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Praxis, protest and performance
Lucy Robinson

beyond the book itself. As the last chapter showed, the antipsychiatry movement was a form of immediate self-defence for gay men and lesbians and a way in which to challenge the whole structure around models of behaviour. The Front had participants who had been both providers and clients of mental health care provision. The Front’s Anti-Psychiatry Workshop aimed its campaigns at the heart of the professional world of the established medical elite. GLFers spoke at a radical psychiatry event, the Politics of Psychology conference Gay liberation 1969–73 75 at the

in Gay men and the Left in post-war Britain
Lionel Laborie

(London, 1736), pp. 1–11. Samuel Richardson, Familiar Letters on Important Occasions, ed. Brian Westerdale Downs (New  York:  Dodd, Mead, 1928), pp.  200–1. See also Max Byrd, Visits to Bedlam: Madness and Literature in the Eighteenth Century (Columbia: University of South Carolina Press, 1975). 86 Swift, A Tale of a Tub, pp. 85–6. 87 Steven Cherry, Mental Health Care in Modern England: The Norfolk Lunatic Asylum (Woodbridge and Rochester, NY: Boydell Press, 2003), p. 25. 88 Scull, Andrew, The Most Solitary of Afflictions:  Madness and Society in Britain, 1700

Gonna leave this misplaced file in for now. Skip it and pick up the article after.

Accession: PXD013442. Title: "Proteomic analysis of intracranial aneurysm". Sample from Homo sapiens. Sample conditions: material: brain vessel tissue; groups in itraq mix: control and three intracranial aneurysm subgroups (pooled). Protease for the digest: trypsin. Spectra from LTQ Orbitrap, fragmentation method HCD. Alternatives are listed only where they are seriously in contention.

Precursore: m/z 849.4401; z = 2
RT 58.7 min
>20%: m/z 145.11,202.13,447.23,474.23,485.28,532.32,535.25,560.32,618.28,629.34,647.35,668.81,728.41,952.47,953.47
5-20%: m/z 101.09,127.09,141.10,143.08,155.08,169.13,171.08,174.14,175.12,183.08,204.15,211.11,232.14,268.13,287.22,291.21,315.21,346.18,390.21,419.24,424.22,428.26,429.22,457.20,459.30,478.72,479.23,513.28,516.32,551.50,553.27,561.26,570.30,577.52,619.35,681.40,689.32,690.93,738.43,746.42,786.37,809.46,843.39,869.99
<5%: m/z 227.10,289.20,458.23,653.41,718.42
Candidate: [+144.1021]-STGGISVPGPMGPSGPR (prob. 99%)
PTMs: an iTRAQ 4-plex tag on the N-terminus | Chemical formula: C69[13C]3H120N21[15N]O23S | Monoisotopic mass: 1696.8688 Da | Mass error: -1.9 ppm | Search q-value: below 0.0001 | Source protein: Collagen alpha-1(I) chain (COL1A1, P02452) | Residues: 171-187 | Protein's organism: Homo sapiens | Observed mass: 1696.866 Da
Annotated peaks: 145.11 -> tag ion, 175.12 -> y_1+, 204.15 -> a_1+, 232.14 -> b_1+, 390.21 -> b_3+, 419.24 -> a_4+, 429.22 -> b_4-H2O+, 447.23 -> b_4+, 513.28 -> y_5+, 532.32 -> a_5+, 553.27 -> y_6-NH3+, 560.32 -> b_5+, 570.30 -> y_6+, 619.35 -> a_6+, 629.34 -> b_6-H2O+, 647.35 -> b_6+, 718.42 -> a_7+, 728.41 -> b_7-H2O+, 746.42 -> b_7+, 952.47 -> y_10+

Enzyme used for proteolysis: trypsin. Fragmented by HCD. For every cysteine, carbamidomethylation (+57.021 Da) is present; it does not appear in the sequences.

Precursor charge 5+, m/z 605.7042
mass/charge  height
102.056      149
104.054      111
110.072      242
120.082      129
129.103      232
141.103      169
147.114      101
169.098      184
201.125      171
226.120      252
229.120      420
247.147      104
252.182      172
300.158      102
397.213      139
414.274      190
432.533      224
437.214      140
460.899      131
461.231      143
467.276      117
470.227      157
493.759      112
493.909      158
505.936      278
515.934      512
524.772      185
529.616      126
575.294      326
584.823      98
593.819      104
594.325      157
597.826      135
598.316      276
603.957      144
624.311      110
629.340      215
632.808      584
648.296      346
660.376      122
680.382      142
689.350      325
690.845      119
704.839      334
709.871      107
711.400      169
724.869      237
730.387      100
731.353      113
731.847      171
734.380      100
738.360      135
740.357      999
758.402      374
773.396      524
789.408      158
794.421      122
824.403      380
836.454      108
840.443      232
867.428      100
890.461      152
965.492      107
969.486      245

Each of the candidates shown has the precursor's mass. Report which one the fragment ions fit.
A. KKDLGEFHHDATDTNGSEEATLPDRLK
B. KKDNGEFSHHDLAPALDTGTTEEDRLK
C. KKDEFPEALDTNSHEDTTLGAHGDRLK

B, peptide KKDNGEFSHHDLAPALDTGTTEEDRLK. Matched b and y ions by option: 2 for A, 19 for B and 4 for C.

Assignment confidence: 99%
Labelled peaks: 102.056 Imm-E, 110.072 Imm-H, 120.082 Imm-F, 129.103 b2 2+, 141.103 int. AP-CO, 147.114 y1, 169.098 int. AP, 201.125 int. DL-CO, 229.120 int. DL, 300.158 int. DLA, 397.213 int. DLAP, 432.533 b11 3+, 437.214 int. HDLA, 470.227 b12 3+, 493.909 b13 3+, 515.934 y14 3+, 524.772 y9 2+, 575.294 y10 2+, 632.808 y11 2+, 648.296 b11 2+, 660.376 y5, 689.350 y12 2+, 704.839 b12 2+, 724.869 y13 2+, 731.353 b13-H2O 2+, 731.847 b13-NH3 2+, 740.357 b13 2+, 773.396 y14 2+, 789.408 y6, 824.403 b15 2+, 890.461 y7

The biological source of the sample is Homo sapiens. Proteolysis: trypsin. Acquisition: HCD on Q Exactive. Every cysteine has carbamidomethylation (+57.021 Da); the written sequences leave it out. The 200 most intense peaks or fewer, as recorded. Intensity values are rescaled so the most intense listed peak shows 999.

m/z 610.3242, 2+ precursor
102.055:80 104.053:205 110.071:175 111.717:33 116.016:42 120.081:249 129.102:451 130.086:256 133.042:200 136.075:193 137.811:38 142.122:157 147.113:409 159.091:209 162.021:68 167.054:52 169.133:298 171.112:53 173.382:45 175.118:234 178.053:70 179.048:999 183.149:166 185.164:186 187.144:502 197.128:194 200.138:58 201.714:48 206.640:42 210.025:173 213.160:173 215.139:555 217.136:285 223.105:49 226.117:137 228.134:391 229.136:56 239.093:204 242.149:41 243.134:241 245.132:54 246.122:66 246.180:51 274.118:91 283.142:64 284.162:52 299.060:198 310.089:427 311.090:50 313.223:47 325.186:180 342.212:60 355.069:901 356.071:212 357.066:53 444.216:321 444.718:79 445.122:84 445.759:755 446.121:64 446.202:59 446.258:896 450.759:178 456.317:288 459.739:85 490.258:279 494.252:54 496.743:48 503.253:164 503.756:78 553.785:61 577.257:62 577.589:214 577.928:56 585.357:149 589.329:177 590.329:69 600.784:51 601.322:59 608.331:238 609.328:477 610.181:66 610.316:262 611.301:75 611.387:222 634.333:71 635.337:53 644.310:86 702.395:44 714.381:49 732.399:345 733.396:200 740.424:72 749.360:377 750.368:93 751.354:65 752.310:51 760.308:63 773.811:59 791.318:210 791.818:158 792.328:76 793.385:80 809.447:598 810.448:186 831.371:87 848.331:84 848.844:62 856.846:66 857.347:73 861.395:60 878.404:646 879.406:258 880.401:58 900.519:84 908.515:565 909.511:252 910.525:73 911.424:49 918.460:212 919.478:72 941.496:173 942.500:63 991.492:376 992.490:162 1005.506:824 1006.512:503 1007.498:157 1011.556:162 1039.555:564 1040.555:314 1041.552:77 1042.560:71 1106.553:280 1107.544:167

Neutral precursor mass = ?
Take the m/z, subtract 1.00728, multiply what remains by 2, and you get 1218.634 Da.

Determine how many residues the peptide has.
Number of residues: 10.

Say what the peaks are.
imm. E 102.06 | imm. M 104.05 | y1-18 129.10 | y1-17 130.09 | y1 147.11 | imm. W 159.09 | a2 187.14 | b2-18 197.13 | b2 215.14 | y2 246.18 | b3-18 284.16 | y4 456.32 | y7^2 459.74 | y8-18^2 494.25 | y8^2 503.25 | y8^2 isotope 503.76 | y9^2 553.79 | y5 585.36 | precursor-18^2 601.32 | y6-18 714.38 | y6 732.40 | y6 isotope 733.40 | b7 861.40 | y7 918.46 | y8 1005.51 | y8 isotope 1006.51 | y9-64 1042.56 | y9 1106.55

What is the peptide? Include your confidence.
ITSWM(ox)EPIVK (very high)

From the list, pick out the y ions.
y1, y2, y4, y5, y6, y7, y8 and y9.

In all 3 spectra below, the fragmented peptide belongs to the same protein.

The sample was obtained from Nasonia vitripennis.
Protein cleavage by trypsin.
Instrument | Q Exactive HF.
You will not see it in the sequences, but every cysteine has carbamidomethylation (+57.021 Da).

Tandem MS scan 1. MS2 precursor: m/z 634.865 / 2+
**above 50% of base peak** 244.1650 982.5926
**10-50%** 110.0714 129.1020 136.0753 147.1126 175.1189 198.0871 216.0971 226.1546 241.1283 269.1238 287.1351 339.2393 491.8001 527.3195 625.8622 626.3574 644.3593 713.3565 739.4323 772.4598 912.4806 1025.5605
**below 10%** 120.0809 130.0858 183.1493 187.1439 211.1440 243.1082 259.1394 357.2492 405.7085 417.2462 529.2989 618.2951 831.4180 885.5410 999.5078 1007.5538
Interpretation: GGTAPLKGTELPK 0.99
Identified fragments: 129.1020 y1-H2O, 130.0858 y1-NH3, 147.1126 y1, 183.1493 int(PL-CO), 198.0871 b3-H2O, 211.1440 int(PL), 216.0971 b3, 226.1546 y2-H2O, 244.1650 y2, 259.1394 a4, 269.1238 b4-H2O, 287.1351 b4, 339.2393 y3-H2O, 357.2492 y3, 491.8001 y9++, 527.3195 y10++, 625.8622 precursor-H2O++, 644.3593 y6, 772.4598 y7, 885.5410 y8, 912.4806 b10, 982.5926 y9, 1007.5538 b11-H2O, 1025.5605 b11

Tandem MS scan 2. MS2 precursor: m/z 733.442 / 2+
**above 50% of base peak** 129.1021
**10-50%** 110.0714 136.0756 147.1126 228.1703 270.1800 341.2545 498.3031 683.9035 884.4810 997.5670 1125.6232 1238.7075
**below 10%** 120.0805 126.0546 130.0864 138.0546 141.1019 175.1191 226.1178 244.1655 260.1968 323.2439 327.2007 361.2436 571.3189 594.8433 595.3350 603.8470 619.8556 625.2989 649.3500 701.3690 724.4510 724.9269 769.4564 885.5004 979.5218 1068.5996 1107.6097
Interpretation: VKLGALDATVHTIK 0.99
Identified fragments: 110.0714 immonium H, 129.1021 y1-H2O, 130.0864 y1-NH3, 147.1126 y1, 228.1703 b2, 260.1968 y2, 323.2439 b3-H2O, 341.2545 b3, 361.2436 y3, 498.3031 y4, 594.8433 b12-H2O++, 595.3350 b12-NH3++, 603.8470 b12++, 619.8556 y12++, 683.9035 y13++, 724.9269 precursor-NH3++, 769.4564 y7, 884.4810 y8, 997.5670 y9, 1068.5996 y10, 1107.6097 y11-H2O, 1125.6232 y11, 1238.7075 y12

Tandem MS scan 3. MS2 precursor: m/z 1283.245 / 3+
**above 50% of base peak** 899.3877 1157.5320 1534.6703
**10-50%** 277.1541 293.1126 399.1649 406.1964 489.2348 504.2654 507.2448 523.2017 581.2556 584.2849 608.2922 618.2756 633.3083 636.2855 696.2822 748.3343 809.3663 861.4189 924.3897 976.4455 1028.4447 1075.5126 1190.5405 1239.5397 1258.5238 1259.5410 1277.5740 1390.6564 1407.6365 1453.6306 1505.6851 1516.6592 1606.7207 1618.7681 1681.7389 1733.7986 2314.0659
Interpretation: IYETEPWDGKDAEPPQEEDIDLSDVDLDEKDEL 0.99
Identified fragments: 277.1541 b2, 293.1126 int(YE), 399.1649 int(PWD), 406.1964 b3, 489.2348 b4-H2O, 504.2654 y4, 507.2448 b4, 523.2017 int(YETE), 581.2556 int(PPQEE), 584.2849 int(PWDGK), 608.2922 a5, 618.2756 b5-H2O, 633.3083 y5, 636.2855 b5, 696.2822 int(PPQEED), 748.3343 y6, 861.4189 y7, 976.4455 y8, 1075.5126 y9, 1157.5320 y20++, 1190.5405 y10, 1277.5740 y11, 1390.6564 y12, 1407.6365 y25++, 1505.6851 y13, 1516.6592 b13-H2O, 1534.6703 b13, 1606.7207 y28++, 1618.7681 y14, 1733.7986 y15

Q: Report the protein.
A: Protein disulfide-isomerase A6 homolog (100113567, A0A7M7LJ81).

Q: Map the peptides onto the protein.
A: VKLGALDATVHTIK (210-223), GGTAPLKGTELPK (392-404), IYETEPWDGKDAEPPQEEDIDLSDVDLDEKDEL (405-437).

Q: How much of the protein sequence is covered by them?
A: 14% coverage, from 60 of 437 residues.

in Enlightening enthusiasm
Bonnie Evans

’s epidemiological study offered new possibilities for the analysis of children’s developmental and psychological problems using social-psychiatric methods. Drawing from childhood psychosis research, it established autism, the major symptom of childhood psychosis, as a label that could be used in the rapidly changing landscape of mental health care for children. This label has stuck

in The metamorphosis of autism
Vicky Long

Nursing (London, 1993), p. 1. 2 For example, the MACA, examined in Chapter 5, deployed lady volunteers to visit its cases in their homes or places of work to check on the progress of their recipients and resolve any difficulties with their employers. The Central Association for Mental Welfare also engaged in work with the mentally disordered within the community. See L. Westwood, ‘Avoiding the Asylum: Pioneering Work in Mental Health Care, 1890–1939’ (DPhil thesis, Sussex University, 1999). 3 On the growing popularity of psychological thought, see M. Thomson

in Destigmatising mental illness?